The sunlight I saw for the first time in Mongolia was still there at 22:30, which was quite exciting to me. While reflecting this amazing fact, I realized that it was time to sleep.
The other thing I was impressed about was very tasty Mongolian beer (not vodka!). Given that the 2 beers I bought were both very good, I decided to do an experiment with 10 different beers (of which 9 were good!) My favorite goes to GEM.
While I was about to fall asleep, the sunlight and the left over of my beer were still there.
The first day of my work
Even though my image of NGO was rather easy-going than bureaucratic, I thought it would be necessary to wear business suit with tie, which I put in my minimalist luggage I brought into Mongolia (1 suitcase and 1 backpack).
Throughout 3 years, I think I wore those only around 10 times or so. If it was a Japanese company, I would have had to wear every day. Anyway I don’t like tie since it ties your neck and I prefer loose cloth (the sound of “tie” itself makes me feel suppressed, although I love “Thai” where I travelled 3 times while I lived in Mongolia).
Well, enough for preamble.
The first person I met was the country director. Even thought this office was operated by international NGO in Japan, there were only 2 Japanese including him and myself. Thinking that I had to show some Japanese characteristic, I knocked his office door with a bit of nervousness with my neck tied.
After several greeting (which was very Japanese), he told me “you don’t have to wear business suit here”, which made me feel better. Realizing that this boss is pretty easy-going person, I could let my guards down a bit. He is the type of person who gives good deal of detail without much intervention, and throughout 3 years, I received so much help directly and indirectly.
The orientation with him lasted more than 2 hours. Any new job makes you nervous and it’s nearly impossible to grasp everything in the beginning. The tough job in Mongolia was about to start.
My new post was the programme manager. Since I had never been in manager position, i was pretty excited.
However, I remembered that the human resource manager (the person who picked me up at the airport the first night) had told me “In any case, you have to be very strict since you are the manager”. I had no idea at that moment that taking this advice would pressure me.
The first work as a manager
After all the orientation, the first work I did as a manager was…
I tried to be as strict as possible so that nobody will look down on me as a boss. But still, I felt I had to give something from Japan. So to balance both, I distributed 5 different types of Japanese rice crackers, on each of which I put post-it with names and explanation (thinking back, I think it was a bit too much).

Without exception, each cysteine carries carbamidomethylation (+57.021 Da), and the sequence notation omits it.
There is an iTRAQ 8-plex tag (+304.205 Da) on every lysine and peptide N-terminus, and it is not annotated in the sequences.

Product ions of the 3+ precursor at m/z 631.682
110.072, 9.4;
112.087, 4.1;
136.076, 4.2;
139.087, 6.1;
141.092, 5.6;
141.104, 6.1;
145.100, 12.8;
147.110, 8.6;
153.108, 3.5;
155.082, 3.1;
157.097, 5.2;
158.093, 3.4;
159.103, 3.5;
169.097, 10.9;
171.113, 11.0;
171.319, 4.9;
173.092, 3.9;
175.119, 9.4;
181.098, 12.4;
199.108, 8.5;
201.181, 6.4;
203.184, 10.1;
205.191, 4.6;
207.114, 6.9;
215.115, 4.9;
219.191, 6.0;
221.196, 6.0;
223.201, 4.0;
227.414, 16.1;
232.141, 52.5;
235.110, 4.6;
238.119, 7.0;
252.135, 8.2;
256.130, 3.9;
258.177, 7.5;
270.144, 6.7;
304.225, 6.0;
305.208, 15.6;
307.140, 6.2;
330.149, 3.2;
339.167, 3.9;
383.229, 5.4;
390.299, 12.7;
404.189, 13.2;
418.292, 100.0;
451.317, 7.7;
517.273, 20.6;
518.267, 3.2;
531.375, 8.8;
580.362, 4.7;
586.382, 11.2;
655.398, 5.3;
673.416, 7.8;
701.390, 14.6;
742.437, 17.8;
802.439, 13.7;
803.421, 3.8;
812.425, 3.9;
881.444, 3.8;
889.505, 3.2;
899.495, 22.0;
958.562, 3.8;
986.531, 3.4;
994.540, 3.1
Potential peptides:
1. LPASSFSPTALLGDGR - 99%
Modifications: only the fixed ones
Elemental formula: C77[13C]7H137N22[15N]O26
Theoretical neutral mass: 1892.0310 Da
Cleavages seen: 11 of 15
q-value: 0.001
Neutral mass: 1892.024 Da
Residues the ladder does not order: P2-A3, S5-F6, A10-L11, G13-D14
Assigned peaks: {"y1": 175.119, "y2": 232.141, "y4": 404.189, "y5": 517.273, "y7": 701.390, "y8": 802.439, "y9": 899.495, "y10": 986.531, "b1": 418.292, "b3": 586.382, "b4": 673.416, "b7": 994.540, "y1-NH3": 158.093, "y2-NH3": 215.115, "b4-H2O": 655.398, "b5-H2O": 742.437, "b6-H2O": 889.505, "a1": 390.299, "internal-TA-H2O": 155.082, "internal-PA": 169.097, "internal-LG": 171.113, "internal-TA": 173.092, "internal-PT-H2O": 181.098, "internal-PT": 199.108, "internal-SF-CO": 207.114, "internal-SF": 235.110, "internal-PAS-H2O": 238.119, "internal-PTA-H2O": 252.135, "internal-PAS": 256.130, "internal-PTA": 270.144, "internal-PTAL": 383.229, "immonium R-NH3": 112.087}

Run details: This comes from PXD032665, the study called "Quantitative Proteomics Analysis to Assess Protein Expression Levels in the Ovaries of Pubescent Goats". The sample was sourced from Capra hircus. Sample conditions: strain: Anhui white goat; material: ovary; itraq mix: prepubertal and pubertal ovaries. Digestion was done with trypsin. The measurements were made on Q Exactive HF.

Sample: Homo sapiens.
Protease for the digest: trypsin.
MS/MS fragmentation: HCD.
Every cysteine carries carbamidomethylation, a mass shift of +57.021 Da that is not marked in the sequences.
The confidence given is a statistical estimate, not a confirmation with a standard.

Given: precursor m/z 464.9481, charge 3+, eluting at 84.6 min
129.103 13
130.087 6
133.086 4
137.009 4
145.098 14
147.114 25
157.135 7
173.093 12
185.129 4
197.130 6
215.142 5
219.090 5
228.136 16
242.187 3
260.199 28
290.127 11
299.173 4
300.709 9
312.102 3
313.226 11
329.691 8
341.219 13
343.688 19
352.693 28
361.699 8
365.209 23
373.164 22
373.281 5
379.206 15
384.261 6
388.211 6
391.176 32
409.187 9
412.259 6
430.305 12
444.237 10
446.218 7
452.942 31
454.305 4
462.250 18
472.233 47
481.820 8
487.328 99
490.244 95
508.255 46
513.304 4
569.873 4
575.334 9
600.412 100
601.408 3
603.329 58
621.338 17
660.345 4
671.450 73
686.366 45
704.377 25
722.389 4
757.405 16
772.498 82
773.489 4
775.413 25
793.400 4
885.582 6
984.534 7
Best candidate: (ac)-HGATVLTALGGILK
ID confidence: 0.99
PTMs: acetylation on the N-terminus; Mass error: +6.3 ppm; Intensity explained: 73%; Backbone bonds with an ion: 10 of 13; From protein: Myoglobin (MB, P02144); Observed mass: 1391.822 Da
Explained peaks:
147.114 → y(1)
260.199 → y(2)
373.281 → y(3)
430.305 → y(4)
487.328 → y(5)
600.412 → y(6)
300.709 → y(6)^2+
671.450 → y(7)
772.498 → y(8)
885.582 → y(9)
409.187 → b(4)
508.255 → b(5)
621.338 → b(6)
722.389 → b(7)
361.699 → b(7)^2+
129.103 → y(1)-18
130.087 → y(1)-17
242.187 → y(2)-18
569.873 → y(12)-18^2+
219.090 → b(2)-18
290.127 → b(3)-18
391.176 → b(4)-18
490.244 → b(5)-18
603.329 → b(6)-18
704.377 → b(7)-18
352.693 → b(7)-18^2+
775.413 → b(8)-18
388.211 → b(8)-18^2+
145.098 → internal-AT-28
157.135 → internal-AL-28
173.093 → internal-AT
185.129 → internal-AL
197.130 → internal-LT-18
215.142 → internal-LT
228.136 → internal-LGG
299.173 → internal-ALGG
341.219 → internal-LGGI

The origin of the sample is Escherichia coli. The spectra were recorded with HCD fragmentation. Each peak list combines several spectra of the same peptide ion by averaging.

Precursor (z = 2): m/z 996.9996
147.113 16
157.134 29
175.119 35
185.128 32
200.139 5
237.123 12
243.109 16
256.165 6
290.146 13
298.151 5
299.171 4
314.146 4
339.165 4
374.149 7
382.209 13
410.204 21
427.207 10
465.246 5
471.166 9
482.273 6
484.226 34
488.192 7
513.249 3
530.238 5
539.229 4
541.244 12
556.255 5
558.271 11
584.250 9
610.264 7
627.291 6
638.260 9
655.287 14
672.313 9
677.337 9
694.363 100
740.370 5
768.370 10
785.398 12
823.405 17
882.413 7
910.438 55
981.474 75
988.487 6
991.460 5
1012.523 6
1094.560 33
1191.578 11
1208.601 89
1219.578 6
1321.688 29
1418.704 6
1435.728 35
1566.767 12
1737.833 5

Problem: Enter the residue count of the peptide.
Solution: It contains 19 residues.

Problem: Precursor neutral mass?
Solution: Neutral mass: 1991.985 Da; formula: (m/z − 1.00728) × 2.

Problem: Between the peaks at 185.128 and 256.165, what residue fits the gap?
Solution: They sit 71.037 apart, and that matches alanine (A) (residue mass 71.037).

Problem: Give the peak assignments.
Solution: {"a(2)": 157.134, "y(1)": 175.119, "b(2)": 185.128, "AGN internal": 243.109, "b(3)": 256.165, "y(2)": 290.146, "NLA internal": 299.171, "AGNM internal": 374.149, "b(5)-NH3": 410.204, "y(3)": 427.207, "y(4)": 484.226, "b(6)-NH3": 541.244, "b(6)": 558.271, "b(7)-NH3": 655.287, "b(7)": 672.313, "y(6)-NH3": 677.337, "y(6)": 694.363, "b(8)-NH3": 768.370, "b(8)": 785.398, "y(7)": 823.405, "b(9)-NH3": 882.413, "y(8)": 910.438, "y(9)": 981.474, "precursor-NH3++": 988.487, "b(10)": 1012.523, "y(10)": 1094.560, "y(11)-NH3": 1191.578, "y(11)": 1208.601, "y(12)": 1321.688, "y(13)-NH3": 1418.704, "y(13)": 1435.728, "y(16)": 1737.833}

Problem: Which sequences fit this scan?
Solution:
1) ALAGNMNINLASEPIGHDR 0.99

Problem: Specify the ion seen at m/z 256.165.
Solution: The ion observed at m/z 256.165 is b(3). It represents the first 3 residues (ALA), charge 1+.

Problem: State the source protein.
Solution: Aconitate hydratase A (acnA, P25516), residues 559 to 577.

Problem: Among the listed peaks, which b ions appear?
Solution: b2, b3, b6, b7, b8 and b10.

To show my strictness, I said “Hey guys, come here now” instead of “Could you come over please? (which I would say next time)”. The former style just didn’t suit me.
3 years later, the more projects I managed, the more staff I supervised, ending up to 15 people. From this experience, I learned many things, one of which was project management. At first I took micromanagement style, but my style became more loose and natural along the way.
Here are 10 important things about managing which I identified and learned throughout last 3 years.
10 things manager need to know
- Make more efforts than others
- No need to change your personality just because you are the boss
- You have to respect and treat your subordinates well since you cannot work without them (especially in my case as a expat manager), and need to balance with professionalism instead of being friends
- You cannot change others, but you can influence
- You have to plan well, but still need to adjust to the changes
- You need to explain and present ideas very clearly and simply
- After guiding, you have to let them do even though you want to do, as the capacity and trust come a bit later
- Manager＝Decision Maker. To make a good decision, you have to have right information and data, and need to know what information/data you need
- Even when your subordinates/colleagues are stressed out, you have to keep yourself calm. From time to time, it is important to apologies or let it/time go
- You have to show your appreciation to your colleagues
Learning of this time
A manager is a captain of the ship (of project/programme), so you should not do the work of other ship members to move. The important thing is identifying the condition of ship, environment and ship members, as well as taking good decisions. Although there is no sea in Mongolia, I learned the work of captain.